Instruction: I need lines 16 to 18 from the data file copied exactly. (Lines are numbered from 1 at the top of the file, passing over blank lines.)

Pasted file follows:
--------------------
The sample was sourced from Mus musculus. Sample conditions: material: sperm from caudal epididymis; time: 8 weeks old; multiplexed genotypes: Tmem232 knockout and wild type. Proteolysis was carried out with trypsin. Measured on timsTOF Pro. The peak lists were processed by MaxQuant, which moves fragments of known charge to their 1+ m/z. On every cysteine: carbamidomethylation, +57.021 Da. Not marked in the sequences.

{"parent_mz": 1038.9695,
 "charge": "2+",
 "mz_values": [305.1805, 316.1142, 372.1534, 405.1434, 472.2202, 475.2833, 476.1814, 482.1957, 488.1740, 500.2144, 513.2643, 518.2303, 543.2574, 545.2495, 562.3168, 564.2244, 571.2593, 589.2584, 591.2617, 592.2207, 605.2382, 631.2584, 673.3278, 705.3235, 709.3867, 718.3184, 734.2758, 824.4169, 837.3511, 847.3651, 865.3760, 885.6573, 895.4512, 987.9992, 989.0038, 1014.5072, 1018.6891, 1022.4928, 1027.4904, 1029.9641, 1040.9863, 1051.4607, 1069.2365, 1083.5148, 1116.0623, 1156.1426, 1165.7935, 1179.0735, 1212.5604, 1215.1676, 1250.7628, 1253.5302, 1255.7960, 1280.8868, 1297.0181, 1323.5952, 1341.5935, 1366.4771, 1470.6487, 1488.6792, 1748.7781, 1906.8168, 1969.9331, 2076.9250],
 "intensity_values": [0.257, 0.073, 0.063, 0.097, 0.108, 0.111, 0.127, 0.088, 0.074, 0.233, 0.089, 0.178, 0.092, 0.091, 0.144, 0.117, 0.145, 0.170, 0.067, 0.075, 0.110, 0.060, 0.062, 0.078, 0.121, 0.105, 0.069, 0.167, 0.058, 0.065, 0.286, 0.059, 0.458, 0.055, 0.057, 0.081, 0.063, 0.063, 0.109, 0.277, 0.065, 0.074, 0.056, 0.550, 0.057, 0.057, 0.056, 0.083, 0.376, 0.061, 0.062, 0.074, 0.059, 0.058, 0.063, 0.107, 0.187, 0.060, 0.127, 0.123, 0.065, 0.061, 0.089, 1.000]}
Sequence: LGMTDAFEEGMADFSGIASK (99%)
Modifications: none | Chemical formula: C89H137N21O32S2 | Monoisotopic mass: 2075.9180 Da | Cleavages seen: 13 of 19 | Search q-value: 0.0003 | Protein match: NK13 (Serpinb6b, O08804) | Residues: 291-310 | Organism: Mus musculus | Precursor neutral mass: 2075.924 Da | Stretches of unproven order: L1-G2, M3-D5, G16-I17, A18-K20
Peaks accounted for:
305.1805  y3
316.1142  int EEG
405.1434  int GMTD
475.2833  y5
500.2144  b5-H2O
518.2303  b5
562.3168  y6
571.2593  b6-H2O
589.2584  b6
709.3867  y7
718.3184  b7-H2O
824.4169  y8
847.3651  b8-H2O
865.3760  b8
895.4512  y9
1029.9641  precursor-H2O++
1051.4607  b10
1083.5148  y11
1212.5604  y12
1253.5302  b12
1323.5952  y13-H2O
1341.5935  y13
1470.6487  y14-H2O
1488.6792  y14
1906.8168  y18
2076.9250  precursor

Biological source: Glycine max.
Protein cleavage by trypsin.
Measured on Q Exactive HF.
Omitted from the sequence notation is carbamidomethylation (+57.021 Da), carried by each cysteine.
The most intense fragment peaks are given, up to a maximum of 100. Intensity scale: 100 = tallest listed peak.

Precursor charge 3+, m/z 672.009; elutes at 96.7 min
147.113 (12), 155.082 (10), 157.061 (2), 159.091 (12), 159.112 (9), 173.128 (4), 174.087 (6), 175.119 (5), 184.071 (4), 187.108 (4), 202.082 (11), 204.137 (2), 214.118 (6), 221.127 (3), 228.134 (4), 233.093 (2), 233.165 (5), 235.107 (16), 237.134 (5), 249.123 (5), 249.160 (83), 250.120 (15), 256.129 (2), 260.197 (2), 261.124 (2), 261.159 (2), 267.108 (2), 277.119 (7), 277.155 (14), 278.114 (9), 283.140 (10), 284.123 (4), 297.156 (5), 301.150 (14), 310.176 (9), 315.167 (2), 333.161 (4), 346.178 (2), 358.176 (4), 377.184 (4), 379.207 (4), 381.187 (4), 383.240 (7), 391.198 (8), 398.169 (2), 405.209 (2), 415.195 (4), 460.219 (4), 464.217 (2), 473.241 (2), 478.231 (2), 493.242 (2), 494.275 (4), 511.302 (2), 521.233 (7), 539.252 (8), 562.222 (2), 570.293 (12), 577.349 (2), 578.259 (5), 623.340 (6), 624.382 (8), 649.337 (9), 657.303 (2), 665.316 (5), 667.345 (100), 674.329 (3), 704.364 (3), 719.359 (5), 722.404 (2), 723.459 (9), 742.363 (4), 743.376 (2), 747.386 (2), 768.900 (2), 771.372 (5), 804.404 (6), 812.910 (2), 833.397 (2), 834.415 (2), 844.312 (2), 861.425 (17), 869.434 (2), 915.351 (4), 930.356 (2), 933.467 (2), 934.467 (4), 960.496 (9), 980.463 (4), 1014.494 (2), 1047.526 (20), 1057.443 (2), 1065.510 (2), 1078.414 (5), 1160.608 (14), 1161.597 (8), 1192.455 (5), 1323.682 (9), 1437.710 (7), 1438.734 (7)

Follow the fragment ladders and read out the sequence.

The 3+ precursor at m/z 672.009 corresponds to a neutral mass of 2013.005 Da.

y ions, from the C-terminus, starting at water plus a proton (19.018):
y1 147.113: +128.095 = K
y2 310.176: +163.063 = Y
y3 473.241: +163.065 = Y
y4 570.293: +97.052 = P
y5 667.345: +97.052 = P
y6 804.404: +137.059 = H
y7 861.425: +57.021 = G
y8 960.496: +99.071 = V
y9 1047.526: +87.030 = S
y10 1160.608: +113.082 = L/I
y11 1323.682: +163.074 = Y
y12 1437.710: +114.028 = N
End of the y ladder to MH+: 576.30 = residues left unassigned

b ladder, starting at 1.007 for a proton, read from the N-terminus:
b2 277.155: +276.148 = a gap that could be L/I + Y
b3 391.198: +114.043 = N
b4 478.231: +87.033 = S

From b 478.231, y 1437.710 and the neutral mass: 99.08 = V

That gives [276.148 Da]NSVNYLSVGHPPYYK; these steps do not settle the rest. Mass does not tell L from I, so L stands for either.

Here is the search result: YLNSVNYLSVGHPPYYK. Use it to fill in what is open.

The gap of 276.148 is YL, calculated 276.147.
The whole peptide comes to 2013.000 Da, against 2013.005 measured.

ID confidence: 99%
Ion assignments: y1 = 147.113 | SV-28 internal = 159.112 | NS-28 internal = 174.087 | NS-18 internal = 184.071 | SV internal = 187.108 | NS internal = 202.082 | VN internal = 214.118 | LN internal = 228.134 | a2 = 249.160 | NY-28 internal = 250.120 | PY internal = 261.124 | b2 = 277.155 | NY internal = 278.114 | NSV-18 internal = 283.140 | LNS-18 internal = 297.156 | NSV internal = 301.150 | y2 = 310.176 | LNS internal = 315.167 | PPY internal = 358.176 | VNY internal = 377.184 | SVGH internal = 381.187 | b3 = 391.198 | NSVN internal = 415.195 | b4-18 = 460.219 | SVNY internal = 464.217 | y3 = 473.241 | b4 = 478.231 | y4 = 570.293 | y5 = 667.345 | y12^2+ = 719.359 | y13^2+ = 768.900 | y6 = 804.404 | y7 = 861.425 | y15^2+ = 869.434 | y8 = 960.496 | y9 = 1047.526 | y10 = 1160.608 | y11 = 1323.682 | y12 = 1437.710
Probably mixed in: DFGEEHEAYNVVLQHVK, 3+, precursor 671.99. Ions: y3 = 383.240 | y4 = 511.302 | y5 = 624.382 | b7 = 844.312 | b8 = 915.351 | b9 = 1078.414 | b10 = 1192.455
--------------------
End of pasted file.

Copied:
571.2593  b6-H2O
589.2584  b6
709.3867  y7